Times Film Corporation v. City of Chicago, or Times v. City of Chicago is the name of two cases decided by the U.S. Supreme Court in 1957 and 1961. Both involved the issue of limits on freedom of expression in connection with motion pictures. In both cases the court affirmed the right of local governments to engage in some form of censorship.
Within a few years after the second decision, however, the court had dramatically reversed itself, coming down in favor of broad First Amendment freedoms for filmmakers.
|Times Film Corp. v. City of Chicago|
|Decided November 12, 1957|
|Full case name||Times Film Corporation v. City of Chicago, Richard J. Daley and Timothy J. O'Connor|
|Citations||355 U.S. 35 ( more )|
78 S. Ct. 115; 2 L. Ed. 2d 72
|Prior||139 F. Supp. 837 (N.D. Ill. 1956); 244 F.2d 432 (7th Cir. 1957).|
|Petition for writ of certiorari granted and judgment of the United States Court of Appeals for the Seventh Circuit reversed.|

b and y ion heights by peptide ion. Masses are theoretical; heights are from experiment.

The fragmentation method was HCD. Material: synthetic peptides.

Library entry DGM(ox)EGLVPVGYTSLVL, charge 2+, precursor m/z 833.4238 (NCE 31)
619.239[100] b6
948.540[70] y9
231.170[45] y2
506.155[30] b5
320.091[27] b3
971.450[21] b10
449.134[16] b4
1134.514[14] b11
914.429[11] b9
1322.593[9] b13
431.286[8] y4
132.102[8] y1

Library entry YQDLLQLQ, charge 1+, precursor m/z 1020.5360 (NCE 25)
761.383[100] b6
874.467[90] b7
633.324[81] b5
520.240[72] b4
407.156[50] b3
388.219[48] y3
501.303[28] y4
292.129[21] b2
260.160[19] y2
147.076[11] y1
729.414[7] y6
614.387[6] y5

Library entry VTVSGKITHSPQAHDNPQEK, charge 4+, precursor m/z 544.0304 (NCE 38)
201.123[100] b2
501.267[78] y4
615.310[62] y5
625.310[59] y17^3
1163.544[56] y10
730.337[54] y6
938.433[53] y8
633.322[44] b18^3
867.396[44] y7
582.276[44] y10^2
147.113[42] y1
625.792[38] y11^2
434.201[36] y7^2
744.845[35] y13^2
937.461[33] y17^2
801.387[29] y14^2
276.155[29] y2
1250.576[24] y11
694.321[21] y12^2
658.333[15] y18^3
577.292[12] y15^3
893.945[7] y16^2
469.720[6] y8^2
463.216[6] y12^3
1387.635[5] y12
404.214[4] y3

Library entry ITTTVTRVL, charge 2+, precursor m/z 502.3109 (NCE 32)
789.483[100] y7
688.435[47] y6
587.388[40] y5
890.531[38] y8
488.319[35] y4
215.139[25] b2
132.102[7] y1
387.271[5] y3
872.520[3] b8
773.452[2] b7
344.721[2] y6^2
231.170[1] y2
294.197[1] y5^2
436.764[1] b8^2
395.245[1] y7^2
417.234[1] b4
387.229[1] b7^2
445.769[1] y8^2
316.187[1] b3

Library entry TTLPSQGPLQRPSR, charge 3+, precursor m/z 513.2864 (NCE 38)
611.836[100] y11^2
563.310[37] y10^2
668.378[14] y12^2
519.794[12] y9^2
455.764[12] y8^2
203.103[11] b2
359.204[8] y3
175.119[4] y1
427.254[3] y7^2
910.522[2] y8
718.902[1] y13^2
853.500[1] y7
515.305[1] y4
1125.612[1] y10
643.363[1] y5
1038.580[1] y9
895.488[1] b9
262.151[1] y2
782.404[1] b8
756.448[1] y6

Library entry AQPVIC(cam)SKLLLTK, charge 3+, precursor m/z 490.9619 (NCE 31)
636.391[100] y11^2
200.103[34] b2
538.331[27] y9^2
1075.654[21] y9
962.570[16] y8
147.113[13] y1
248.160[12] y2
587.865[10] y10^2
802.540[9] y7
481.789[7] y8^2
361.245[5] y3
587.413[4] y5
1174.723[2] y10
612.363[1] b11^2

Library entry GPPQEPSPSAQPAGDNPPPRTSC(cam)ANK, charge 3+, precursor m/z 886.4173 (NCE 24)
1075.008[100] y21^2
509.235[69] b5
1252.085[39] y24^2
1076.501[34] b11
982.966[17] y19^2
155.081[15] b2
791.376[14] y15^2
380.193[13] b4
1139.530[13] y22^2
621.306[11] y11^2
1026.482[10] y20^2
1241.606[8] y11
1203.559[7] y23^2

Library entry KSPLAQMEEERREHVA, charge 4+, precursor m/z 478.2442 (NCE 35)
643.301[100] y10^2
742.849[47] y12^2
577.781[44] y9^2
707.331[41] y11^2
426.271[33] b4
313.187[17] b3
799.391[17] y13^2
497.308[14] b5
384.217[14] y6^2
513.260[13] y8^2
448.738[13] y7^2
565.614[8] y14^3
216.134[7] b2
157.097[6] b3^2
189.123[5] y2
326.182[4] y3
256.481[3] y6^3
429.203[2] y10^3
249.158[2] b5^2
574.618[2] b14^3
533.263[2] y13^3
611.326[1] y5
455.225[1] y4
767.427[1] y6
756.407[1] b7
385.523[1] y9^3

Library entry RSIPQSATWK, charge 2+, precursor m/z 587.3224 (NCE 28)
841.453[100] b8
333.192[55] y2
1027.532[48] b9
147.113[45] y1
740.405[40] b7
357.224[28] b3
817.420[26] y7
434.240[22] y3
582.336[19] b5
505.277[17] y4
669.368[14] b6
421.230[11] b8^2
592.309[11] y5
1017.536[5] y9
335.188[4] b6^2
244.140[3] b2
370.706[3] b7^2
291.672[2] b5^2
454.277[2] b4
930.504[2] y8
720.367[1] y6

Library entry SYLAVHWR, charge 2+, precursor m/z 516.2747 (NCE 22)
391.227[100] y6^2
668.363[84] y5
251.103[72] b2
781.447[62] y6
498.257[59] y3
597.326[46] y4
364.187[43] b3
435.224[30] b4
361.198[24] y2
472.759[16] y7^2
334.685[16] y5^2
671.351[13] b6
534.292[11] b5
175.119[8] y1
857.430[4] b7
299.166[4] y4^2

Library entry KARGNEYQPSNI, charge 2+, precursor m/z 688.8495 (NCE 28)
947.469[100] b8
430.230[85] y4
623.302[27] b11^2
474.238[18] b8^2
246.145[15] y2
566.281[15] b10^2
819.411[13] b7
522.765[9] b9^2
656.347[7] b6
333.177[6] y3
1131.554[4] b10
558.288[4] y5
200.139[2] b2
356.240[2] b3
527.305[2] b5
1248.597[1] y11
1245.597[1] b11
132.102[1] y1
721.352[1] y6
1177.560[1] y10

The first case, 355 U.S. 35 (1957), was decided on November 12, 1957.
A Chicago ordinance required that before being permitted to screen any film in the city, exhibitors submit the film to the police commissioner's office and pay a license fee. The license to show the film could be denied if the film did not meet certain standards; this denial could be appealed to the mayor, whose decision would be final.
The petitioner wished to exhibit Le blé en herbe (The Game of Love), a French film directed by Claude Autant-Lara and based on a novel by Colette. The film depicted a sexual relationship between an adult woman and a teenage boy.
On May 6, 1955, the petitioner applied for an exhibition permit. On June 2, 1955, the police commissioner denied the permit because the film was indecent. On June 6, the petitioner appealed the decision to the mayor, Richard J. Daley. On June 20, the appeal was denied.